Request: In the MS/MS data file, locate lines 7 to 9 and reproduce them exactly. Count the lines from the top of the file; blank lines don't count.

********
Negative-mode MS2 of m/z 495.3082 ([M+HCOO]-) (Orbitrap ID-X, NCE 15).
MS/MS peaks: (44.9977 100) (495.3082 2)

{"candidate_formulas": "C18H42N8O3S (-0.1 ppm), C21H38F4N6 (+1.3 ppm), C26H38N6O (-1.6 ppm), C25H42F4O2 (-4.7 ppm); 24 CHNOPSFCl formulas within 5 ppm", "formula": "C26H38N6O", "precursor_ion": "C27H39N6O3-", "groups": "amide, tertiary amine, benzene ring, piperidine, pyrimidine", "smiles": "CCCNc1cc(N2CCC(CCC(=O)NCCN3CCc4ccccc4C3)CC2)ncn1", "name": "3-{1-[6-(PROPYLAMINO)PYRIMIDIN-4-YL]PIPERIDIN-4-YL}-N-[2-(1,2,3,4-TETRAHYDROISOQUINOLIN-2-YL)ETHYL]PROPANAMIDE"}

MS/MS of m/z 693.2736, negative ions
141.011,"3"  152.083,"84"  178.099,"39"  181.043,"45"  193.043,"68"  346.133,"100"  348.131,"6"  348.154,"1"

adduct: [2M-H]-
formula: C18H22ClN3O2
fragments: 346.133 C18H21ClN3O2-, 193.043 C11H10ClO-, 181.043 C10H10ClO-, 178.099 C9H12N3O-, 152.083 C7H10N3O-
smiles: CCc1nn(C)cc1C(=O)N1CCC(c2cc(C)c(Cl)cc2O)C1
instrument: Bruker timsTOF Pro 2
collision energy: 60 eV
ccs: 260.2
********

formula: C18H22ClN3O2
fragments: 346.133 C18H21ClN3O2-, 193.043 C11H10ClO-, 181.043 C10H10ClO-, 178.099 C9H12N3O-, 152.083 C7H10N3O-
smiles: CCc1nn(C)cc1C(=O)N1CCC(c2cc(C)c(Cl)cc2O)C1